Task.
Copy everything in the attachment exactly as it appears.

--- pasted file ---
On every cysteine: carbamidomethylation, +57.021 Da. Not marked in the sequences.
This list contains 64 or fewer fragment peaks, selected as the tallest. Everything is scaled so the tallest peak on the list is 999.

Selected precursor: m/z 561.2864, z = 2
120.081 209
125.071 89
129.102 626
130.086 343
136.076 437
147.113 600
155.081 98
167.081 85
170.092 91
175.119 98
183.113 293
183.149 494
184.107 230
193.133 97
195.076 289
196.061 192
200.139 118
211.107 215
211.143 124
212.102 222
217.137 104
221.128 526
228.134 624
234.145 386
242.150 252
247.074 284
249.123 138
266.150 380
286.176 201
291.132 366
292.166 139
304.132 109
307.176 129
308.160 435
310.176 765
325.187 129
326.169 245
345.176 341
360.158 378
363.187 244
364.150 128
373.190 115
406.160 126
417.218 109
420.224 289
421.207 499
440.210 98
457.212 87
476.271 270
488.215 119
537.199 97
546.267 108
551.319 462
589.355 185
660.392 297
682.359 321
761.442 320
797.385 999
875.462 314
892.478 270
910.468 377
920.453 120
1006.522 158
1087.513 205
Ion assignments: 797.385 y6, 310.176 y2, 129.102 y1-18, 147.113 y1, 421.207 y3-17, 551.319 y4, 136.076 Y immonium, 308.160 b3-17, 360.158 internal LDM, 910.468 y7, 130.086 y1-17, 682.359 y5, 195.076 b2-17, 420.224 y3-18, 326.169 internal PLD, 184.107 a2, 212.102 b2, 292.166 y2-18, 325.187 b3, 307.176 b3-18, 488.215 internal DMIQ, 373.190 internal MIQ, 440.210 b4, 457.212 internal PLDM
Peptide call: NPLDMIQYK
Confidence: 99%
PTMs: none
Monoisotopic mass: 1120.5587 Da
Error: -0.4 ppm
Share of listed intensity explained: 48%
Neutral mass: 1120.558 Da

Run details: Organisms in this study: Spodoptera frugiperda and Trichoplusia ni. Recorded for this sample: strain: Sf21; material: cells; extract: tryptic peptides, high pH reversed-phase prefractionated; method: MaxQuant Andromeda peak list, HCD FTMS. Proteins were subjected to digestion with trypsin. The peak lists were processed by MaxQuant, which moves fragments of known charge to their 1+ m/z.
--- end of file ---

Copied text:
On every cysteine: carbamidomethylation, +57.021 Da. Not marked in the sequences.
This list contains 64 or fewer fragment peaks, selected as the tallest. Everything is scaled so the tallest peak on the list is 999.

Selected precursor: m/z 561.2864, z = 2
120.081 209
125.071 89
129.102 626
130.086 343
136.076 437
147.113 600
155.081 98
167.081 85
170.092 91
175.119 98
183.113 293
183.149 494
184.107 230
193.133 97
195.076 289
196.061 192
200.139 118
211.107 215
211.143 124
212.102 222
217.137 104
221.128 526
228.134 624
234.145 386
242.150 252
247.074 284
249.123 138
266.150 380
286.176 201
291.132 366
292.166 139
304.132 109
307.176 129
308.160 435
310.176 765
325.187 129
326.169 245
345.176 341
360.158 378
363.187 244
364.150 128
373.190 115
406.160 126
417.218 109
420.224 289
421.207 499
440.210 98
457.212 87
476.271 270
488.215 119
537.199 97
546.267 108
551.319 462
589.355 185
660.392 297
682.359 321
761.442 320
797.385 999
875.462 314
892.478 270
910.468 377
920.453 120
1006.522 158
1087.513 205
Ion assignments: 797.385 y6, 310.176 y2, 129.102 y1-18, 147.113 y1, 421.207 y3-17, 551.319 y4, 136.076 Y immonium, 308.160 b3-17, 360.158 internal LDM, 910.468 y7, 130.086 y1-17, 682.359 y5, 195.076 b2-17, 420.224 y3-18, 326.169 internal PLD, 184.107 a2, 212.102 b2, 292.166 y2-18, 325.187 b3, 307.176 b3-18, 488.215 internal DMIQ, 373.190 internal MIQ, 440.210 b4, 457.212 internal PLDM
Peptide call: NPLDMIQYK
Confidence: 99%
PTMs: none
Monoisotopic mass: 1120.5587 Da
Error: -0.4 ppm
Share of listed intensity explained: 48%
Neutral mass: 1120.558 Da

Run details: Organisms in this study: Spodoptera frugiperda and Trichoplusia ni. Recorded for this sample: strain: Sf21; material: cells; extract: tryptic peptides, high pH reversed-phase prefractionated; method: MaxQuant Andromeda peak list, HCD FTMS. Proteins were subjected to digestion with trypsin. The peak lists were processed by MaxQuant, which moves fragments of known charge to their 1+ m/z.